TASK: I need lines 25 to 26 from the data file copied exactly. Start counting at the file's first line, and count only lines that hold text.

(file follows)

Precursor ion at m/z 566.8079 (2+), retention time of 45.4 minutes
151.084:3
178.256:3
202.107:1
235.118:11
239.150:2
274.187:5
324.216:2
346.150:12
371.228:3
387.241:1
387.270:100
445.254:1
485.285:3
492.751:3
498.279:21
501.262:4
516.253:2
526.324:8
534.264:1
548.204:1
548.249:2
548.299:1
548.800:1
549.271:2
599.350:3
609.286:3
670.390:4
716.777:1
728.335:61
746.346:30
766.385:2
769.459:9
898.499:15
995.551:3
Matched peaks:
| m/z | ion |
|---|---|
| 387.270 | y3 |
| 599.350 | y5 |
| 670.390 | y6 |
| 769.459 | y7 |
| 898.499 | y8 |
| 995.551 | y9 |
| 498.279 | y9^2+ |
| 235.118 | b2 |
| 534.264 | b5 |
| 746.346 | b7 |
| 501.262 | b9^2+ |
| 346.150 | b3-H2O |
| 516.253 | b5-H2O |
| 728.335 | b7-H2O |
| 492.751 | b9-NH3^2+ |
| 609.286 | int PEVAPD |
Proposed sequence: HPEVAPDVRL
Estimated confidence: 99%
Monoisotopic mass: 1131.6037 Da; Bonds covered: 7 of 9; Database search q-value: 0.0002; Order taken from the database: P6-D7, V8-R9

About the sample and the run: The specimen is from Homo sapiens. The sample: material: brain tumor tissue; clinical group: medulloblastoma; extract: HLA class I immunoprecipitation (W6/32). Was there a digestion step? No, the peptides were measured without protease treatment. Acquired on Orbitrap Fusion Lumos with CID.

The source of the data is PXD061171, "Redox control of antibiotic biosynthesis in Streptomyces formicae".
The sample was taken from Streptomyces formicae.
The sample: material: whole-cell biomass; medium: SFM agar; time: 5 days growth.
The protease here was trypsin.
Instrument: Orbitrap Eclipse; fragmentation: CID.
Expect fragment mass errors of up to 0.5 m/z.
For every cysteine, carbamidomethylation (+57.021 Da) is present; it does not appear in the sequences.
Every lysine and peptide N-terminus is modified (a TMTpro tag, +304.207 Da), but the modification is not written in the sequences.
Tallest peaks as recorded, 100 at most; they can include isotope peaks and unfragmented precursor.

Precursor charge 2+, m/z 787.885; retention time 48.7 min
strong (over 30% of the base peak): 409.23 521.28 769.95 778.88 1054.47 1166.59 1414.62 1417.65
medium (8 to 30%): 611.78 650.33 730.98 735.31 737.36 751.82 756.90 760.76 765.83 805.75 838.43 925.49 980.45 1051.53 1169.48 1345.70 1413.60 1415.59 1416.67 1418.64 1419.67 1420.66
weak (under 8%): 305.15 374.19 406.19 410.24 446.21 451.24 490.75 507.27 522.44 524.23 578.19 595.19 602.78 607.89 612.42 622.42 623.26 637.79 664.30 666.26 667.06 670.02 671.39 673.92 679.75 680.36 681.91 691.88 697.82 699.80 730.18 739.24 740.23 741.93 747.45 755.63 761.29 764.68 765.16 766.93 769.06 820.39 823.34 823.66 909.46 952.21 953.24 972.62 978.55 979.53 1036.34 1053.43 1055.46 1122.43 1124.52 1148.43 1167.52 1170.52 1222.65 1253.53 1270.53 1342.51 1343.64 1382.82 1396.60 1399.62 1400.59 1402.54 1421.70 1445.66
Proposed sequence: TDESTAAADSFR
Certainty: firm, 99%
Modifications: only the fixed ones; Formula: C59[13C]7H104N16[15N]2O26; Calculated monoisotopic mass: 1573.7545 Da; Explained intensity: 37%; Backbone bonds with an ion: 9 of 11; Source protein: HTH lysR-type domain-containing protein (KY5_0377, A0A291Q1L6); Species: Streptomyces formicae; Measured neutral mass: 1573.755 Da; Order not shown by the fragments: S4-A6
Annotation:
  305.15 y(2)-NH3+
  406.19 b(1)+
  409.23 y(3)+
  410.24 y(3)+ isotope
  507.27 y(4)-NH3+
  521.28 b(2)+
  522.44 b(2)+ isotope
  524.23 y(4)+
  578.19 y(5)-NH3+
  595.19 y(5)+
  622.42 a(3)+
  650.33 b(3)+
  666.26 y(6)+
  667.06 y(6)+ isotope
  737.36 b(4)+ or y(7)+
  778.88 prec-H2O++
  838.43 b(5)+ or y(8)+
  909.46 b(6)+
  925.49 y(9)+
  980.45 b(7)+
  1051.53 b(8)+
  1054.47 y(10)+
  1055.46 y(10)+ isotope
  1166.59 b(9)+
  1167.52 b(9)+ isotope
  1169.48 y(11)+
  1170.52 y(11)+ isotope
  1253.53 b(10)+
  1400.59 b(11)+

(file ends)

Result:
549.271:2
599.350:3